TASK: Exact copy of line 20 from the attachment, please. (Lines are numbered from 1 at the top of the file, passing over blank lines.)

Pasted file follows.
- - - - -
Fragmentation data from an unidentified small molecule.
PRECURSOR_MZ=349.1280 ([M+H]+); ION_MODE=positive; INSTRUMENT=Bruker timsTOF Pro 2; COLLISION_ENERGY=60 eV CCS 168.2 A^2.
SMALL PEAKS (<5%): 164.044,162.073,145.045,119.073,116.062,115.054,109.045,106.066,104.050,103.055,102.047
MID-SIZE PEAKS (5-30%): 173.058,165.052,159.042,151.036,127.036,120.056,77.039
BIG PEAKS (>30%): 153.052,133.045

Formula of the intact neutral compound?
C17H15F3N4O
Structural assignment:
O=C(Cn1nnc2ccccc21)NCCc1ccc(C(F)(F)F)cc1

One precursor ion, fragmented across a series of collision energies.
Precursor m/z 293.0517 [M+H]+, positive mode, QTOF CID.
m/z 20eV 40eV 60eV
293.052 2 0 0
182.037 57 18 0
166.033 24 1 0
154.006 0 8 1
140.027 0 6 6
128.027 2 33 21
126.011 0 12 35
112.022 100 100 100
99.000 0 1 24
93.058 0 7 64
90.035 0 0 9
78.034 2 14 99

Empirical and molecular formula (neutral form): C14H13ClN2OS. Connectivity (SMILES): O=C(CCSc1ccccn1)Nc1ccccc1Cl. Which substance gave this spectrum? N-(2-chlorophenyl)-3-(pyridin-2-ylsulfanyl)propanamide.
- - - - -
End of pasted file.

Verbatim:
112.022 100 100 100